RAINMAKER, as they call him because he always seems to bring a downpour into deer camp, has never been a trophy hunter, but last weekend he found the deer he had been looking for.
She was a crippled old doe. She had lived a very long time in the Virginia mountains, so long that her teeth had worn down nearly to the gums and her luck had run out. Sometime in late summer or early fall she was hit by a car, which shattered her left hind leg so badly there was never a chance that the bones would knit.
The disaster struck her in her prime, at least six and perhaps as many as 10 years old, a good deal older than most deer ever get. She was sleek and fat and leading two fine fawns. Not until next year, or perhaps the year after, would her worn teeth have betrayed her so that she hungered and faltered and failed, unable to forage enough browse to get her through the winter. Then starvation, disease or dogs would have taken her.
The massive bruises healed, but the tendons of her leg drew up until the limb so curled that the top of the hoof dragged on the ground as she hobbled along. The pain was so great that she wore the skin off the inside of her good leg in her contortions to favor the injury. Sometime between October, when she was seen by a bowhunter, and Thanksgiving, one of the fawns was lost or left her.
When Rainmaker saw the doe as he drove into camp late on Thanksgiving night, he knew that the right thing to do would be to get out his gun and shoot her as she stood transfixed by the headlights. But all the law would allow him to do, until doe season opened at dawn, was call a game warden.
It would take four kinds of fool to try to tell a warden, who would have been working all through this holiday, that he should turn out at midnight to look for a crippled deer somewhere on a mountain in Rockbridge County.
So Rainmaker crawled into his sleeping bag and tossed and turned and dreamed about the doe, who got all mixed up with the first deer he'd ever shot, a buck that he'd crippled just as fatally and had tracked for three days before the trail and his time ran out.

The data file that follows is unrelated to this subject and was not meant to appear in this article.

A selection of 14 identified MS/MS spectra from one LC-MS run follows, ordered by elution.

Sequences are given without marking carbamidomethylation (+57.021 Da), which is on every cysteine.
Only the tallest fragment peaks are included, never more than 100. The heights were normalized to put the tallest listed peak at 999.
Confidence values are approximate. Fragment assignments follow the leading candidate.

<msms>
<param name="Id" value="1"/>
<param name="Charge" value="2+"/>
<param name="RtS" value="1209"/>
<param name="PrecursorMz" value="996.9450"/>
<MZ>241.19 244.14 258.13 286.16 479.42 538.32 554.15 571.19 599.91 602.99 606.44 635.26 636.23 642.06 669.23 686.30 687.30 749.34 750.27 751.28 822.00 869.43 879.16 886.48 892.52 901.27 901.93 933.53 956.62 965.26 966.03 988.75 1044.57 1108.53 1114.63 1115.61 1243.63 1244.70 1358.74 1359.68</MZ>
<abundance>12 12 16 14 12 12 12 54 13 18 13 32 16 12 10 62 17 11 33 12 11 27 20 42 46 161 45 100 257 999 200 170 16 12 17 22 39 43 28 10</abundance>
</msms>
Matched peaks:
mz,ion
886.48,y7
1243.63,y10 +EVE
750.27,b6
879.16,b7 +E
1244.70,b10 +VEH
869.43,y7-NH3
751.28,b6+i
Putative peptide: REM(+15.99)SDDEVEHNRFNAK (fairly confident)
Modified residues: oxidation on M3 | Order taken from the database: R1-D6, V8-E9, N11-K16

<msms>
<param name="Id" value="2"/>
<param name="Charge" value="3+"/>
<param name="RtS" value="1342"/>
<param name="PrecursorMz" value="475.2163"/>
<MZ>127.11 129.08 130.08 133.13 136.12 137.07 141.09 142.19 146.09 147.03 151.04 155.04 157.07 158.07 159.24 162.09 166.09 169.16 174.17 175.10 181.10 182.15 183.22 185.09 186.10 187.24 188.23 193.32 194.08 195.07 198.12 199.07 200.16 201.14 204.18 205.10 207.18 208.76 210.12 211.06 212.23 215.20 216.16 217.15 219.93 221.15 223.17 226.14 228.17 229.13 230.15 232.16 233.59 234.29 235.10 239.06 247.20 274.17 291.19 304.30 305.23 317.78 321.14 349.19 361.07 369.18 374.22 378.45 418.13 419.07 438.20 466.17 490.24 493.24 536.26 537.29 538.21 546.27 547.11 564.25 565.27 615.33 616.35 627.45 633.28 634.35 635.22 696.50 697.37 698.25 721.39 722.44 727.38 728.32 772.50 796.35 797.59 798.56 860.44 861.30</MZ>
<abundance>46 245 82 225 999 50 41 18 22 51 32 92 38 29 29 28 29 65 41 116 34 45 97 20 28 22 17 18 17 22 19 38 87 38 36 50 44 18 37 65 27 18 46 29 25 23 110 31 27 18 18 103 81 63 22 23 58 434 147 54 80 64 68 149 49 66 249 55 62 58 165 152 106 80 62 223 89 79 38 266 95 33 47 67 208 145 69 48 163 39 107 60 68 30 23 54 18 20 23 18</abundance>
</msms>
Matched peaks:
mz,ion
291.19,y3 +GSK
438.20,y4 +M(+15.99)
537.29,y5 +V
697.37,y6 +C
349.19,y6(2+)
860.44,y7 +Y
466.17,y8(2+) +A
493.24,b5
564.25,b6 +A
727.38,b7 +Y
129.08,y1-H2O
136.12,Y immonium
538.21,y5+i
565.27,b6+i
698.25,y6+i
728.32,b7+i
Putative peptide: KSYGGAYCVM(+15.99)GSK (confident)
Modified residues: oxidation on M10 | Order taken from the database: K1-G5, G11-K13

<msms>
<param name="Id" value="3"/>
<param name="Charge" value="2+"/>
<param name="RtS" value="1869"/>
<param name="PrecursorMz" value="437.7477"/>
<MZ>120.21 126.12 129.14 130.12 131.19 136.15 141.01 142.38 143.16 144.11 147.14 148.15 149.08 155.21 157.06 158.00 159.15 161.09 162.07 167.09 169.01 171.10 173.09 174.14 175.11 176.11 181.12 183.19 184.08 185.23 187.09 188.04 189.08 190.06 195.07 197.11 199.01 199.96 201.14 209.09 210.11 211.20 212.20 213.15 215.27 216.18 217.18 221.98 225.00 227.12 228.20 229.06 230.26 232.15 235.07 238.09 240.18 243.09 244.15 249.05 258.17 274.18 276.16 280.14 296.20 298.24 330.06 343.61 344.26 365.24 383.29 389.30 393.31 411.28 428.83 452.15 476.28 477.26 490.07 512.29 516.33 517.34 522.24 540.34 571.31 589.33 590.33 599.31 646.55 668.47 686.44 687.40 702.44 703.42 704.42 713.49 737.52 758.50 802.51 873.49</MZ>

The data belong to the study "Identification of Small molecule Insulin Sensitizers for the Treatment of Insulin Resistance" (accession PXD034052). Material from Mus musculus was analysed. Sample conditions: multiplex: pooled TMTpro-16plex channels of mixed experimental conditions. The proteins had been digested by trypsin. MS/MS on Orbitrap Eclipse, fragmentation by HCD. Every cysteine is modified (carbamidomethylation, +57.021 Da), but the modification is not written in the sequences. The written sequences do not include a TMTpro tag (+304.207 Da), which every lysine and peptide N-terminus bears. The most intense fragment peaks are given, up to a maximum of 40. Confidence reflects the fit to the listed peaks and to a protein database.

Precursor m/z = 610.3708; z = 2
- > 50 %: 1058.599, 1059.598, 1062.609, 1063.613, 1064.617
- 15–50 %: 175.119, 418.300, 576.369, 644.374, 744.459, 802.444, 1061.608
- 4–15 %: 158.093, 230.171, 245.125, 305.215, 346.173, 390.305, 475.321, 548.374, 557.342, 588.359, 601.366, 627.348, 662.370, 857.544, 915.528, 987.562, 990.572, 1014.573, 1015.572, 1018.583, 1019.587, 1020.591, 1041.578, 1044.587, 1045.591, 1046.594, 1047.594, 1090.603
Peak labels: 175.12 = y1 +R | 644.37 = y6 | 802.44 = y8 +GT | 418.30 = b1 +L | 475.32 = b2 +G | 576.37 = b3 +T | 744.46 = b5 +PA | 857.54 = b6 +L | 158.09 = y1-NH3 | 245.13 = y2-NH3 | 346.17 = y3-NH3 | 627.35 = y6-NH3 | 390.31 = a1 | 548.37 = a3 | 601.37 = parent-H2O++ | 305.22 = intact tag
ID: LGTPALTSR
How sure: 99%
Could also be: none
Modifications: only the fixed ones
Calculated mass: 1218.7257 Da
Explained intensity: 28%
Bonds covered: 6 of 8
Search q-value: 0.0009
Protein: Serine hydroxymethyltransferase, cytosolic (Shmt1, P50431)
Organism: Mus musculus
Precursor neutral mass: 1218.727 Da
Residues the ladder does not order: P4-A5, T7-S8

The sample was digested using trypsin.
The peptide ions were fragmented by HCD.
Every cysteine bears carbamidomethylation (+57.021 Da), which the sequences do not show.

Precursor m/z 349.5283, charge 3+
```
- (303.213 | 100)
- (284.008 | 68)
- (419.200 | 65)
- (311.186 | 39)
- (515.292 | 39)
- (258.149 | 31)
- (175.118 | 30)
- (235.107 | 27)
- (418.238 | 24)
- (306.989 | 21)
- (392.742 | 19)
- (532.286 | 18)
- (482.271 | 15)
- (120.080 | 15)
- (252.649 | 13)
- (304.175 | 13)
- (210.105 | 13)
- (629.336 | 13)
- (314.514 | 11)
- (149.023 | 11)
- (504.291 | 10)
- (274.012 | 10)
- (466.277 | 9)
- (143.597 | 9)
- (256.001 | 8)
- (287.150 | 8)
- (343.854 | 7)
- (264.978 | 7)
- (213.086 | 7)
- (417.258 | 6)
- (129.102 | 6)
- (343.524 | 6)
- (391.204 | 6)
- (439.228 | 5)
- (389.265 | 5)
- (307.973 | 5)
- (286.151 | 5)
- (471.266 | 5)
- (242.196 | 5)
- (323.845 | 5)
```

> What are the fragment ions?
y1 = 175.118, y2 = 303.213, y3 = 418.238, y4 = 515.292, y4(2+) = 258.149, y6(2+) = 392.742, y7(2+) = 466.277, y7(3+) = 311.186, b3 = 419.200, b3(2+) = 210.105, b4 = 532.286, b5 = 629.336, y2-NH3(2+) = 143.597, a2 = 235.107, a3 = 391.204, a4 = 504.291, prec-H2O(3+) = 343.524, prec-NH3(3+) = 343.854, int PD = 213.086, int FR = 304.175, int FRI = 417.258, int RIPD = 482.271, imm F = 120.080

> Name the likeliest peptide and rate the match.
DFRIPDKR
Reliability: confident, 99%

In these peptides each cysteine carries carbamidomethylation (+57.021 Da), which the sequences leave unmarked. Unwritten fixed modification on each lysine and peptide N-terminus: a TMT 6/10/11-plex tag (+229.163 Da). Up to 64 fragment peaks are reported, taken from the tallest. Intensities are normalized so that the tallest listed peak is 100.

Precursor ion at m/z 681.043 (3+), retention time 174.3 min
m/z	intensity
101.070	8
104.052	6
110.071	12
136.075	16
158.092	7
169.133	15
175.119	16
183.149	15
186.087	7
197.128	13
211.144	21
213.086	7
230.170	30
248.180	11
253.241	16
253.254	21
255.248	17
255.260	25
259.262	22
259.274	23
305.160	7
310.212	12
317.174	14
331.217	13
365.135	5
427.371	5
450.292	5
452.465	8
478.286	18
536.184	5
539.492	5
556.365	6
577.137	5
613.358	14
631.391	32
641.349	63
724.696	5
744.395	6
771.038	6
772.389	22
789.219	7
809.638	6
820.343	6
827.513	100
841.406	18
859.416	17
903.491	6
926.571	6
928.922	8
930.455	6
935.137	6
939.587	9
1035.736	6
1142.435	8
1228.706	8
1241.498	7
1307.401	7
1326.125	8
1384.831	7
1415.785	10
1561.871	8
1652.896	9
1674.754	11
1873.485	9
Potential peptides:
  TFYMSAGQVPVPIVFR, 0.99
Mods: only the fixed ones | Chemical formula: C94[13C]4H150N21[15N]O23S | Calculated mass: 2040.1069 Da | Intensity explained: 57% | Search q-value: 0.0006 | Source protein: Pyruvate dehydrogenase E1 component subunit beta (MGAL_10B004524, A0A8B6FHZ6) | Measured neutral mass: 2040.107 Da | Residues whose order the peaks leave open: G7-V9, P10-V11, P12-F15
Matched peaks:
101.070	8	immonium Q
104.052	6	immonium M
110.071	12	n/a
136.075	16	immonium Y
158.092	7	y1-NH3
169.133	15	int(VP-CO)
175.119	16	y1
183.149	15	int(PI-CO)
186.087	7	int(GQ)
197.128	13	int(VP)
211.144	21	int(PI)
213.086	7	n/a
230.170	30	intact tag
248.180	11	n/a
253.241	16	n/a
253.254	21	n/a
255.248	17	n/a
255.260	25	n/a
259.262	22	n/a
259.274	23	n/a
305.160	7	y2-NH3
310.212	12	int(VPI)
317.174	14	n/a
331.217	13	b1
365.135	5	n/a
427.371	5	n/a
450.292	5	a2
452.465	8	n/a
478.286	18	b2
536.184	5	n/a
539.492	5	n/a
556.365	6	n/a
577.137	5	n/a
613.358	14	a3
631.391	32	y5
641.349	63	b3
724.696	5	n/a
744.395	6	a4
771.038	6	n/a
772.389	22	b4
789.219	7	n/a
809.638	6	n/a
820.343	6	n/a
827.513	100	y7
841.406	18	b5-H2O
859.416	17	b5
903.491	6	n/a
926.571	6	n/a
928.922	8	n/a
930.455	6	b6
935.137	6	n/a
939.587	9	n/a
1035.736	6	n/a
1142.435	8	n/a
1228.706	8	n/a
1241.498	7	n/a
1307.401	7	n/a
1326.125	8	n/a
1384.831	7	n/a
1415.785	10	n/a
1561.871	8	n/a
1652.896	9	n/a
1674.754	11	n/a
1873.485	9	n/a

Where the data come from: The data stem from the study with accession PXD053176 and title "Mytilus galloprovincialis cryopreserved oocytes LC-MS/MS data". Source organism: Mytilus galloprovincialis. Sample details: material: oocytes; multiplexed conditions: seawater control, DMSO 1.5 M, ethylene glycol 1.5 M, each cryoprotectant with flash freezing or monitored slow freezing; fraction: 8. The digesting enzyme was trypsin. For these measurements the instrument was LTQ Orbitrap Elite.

Like that buck, this doe would die because it would not be able to run from dogs -- or coyotes and coydogs, which have moved into the eastern mountains where wolves and cougars once held sway -- or could not reach the branches for the high browse that keeps life going in late winter. Or because she could no longer stand the pain of the grating bones.
In the predawn darkness Rainmaker felt little of the usual anticipation of the hunt, just a sadness that was deepened by the incursion of a truckload of poachers. Their jacklights raked the woods and meadows that by law and by right belong to wild creatures at night. After stealing what little promise the day had held, the yahoos went away.
Rainmaker hunted badly. A freezing rain came on. After a while he gave it up and went back to the sleeping bag.
But when you go hunting you are supposed to hunt, and so he turned out again, and looked and looked into the rain.
And then there she was, away down the mountain in the mist and blowing rain, catching even the unobservant eye by her sordidly painful motions as she hobbled and hitched and dragged herself along.
Rainmaker was slow and stupid with cold and fatigue, and the doe's head came up as she detected his clumsy shuffle toward a shooting position.
Her fawn, primed to flee, flickered its tail and pranced away a few steps, but turned back when the doe stood unmoving. The fawn, long since weaned and now grown almost to independence, waited in a spraddlelegged agony of fear, pawing the ground with a forefoot, wondering why its mother didn't do something. Rainmaker raised the rifle, fumbled with the scope caps, squinted at her blurred image, fooled with the magnification, raised the rifle again.
Through it all the doe stood watching him, and although Rainmaker says he does not believe in such things, it did very much seem that she was waiting for him.
The range was something over a hundred and fifty yards, twice as far as he will willingly try. The shot was not as good as it should have been, because he didn't allow for the wind, but it was good enough.